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A former manual scavenger from who transformed her life with the help of sanitation charity Sulabh International has been invited to speak at a conference this week. 

Chaumar will arrive in the UK to address the Annual Conference of the British Association of South Asian Studies (BASAS) at University of Portsmouth on the subject of 'Sanitation and Women's Rights in India' on Wednesday. 

"It's fulfilment of a distant dream to visit the United Kingdom to attend such an important conference," the 42-year-old said as she prepared to board her Air flight from New Delhi. 

Chaumar, from Hazurigate Harijan colony in Alwar town, will make her longest ever journey from India when she interacts with top British academics and policy-makers at the BASAS conference. 

BASAS is among the world's leading societies for the study of South and committed to supporting research on the region. 

"Chaumar was engaged in manually cleaning of human waste and treated as an 'untouchable' till she was rescued and rehabilitated by Sulabh International. Now she is working as a motivator to eradicate the age old practice of manual scavenging," a Sulabh International spokesperson said. 

Chaumar was married off at 10 and forced into the only means of livelihood her family has known for generations. 

Sulabh International, which runs public toilets in India, helped transform her life through programmes that have taught hundreds of cleaners other livelihoods such as embroidery and making noodles and pickles.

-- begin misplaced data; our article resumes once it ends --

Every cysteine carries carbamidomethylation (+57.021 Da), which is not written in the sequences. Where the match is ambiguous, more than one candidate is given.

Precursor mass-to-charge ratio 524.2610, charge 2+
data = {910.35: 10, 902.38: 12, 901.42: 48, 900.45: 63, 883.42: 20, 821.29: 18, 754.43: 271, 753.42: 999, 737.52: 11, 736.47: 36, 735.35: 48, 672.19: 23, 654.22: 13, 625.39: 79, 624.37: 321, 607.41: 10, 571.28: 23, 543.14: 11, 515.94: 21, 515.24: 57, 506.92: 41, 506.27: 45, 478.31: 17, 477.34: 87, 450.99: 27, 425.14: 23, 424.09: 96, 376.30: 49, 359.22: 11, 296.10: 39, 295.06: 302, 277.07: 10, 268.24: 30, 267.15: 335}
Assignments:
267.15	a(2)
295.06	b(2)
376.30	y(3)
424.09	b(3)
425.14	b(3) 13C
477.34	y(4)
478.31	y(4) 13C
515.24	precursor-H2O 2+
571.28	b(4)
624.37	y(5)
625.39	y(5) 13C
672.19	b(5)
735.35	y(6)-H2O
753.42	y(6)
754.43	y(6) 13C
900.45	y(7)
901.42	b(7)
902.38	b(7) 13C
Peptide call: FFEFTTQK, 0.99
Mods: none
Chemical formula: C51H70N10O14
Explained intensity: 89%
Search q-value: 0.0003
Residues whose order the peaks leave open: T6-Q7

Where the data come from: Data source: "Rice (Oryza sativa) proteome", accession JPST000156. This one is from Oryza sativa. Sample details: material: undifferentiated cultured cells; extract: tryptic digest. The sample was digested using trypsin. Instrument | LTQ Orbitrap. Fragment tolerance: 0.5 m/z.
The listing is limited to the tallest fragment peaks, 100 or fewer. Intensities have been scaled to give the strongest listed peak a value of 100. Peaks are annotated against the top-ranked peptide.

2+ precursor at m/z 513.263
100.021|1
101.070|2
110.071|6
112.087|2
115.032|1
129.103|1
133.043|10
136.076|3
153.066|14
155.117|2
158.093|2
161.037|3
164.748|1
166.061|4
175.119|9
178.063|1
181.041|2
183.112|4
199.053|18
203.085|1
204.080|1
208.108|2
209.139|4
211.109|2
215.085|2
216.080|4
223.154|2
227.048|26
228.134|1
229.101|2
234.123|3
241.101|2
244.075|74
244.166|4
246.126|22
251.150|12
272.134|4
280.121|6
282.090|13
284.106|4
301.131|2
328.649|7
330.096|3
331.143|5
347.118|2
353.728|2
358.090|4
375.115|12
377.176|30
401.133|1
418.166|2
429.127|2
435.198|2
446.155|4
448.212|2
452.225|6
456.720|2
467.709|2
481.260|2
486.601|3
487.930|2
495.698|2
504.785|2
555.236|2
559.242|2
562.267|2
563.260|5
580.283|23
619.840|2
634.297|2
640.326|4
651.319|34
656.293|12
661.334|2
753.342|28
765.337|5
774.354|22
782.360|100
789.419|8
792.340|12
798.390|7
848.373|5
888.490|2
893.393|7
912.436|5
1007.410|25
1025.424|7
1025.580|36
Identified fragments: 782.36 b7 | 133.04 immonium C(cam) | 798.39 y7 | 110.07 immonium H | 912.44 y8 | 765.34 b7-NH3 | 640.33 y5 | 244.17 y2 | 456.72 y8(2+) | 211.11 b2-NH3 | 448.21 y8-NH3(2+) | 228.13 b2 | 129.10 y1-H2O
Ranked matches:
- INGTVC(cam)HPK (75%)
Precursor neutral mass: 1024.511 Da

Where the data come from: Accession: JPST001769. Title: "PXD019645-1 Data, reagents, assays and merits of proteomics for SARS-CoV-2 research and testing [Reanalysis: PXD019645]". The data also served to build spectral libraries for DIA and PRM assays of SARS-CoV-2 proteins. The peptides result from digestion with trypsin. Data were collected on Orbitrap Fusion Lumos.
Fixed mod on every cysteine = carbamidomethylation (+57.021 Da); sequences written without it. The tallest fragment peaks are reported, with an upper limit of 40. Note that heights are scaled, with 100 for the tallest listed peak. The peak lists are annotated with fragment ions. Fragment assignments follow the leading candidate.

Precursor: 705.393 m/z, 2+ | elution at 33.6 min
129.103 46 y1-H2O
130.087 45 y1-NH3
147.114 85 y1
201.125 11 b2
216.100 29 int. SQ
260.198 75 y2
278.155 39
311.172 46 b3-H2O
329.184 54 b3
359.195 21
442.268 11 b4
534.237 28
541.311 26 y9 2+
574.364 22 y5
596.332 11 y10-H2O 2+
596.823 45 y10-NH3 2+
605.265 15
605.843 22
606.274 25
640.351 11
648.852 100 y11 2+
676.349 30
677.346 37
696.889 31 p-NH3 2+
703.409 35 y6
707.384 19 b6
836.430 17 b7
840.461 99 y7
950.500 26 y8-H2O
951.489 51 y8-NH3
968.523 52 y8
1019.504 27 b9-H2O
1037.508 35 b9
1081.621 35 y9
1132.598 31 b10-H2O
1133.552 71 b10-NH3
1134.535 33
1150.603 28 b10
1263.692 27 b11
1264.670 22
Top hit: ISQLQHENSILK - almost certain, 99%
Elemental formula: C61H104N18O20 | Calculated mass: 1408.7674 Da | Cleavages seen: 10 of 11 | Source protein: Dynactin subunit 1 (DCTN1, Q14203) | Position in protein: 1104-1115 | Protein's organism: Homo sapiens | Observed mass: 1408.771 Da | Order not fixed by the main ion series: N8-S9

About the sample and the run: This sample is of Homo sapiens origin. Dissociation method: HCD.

Sulabh has been running vocational training centres across the country to help liberated manual scavengers find new jobs and start their own businesses. 

Founded by Bindeshwar Pathak, Sulabh International is well-known for its work towards ending the practice of untouchability by liberating manual scavengers across the country and bringing them into the national mainstream. 

"In two towns in Rajasthan – Alwar and Tonk – Sulabh has spearheaded a campaign in which manual scavengers have moved to becoming small-time vendors and now are even invited to Brahmin households for tea and for weddings. They now make pickles, papads and in some cases even do facials in Brahmin houses," a Sulabh statement said.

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